Imagine you move into the house and realize you don’t know were the location of the electricity circuit box or the pumping machine?Imagine your bathroom got flooded because you do not know where the water shut-off valve is located? The reality is you will be surprised by how many of these unfortunate surprises home buyers could have prevented merely by asking the person who sold them the home some pointed questions before moving in but truth be told, there’s nothing better than hearing about a home straight from someone who’s been living there for years. So make sure you ask the seller questions.However, just keep in mind that some sellers might feel tight-lipped if they think your questions might jeopardize the sale. The questions include:
- 1 Are there any special attributes about the house?
- 2 Have you had any major challenges with the house in the past that you had to fix?
- 3 What do you enjoy most about living in your home?
- 4 Where are the water shut-off valve, water pumping machine, and circuit box?
- 5 How is the neighborhood?
- 6 What is included in the sale?
Are there any special attributes about the house?
Inspection helps you to point out any odd or unsafe features in the house, but the reality is only someone who has lived there will have an idea on all the unique characteristics worth mentioning like switches in unexpected places, doors, and windows that stick up or down.
In addition, a buyer might ask, the seller that “I’m wondering if you can tell me anything I might need to anticipate about the house moving forward?”. Be very observant, subtle but persistent with your questions.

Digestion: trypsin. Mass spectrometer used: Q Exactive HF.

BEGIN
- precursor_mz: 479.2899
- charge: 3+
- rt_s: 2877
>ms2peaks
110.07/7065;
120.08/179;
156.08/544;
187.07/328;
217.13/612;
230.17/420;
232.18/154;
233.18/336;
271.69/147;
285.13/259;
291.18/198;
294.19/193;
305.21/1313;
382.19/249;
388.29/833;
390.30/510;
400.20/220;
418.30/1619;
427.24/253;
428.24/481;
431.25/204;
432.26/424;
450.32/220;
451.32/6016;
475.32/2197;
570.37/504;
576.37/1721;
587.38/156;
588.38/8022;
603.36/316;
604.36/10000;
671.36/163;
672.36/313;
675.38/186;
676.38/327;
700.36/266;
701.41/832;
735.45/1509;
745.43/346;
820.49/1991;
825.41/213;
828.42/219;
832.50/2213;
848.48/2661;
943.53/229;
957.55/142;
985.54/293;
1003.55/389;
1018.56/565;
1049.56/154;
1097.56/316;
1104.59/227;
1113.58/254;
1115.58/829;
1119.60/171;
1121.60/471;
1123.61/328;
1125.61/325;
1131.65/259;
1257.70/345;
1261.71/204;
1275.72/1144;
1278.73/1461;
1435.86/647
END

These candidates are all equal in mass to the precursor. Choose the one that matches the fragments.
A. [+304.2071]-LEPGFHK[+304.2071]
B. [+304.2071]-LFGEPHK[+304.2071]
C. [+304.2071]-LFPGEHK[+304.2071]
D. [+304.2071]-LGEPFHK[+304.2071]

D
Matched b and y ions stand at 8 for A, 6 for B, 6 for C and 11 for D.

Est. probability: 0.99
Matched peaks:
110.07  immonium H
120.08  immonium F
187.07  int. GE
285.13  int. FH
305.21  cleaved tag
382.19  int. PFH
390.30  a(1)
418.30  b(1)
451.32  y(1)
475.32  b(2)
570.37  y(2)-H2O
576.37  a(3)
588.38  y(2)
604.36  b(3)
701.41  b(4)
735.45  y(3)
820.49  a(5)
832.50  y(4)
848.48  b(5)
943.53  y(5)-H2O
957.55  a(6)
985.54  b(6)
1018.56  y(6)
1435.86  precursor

Have you had any major challenges with the house in the past that you had to fix?
Often times, sellers are often required to disclose most existing problems or issues related to the home. But what about past problems that have since been repaired?
You can ask the question by saying:“I’ve read the disclosure statement. Is there anything else that has happened or that you’ve done with the house that would be helpful to know?”
What do you enjoy most about living in your home?
This question might put the seller on the spot, but it can get the seller talking about the home, neighborhood, and community. You might learn something positive about the home or area that you might not have known otherwise – the tight-knit community, the friendly neighbors, the short walk to the library, the way the sun shines through the living-room windows in the afternoon, the low heating bills or the wildflowers that grow in the summer on the hill behind the house.
Where are the water shut-off valve, water pumping machine, and circuit box?
Some home inspector will show you all of these things and point them out to the new buyer as part of educating them about their new house but not all inspectors do that, so these are important questions to ask for safety measures.
Ensure you ask the seller to show you how to operate these valves, switches, and pumps because their operations may be different and rather than fumble around blindly with the pump or switch; you can ask the seller.
How is the neighborhood?
The truth is that talking conversationally reveals the good, the bad, and the ugly than when you become overly serious with the seller who in turn will have his guard up and not reveal important information. You might simply ask the seller, “Tell me about the neighborhood.”If you are new to the area, ask the seller for directions to the market, hospital or banks.
What is included in the sale?
Anything that is permanently attached to the home like cabinets or window blinds is considered a “fixture” and may be included in a home sale depending on the agreement. However, to avoid disappointment, ask what is included in the sale and ensure it is included in the contract.
The keynote is to approach the questions in a friendly manner in order to encourage the seller to open up to you about the house.Kindly share your experience with other ToLet readers.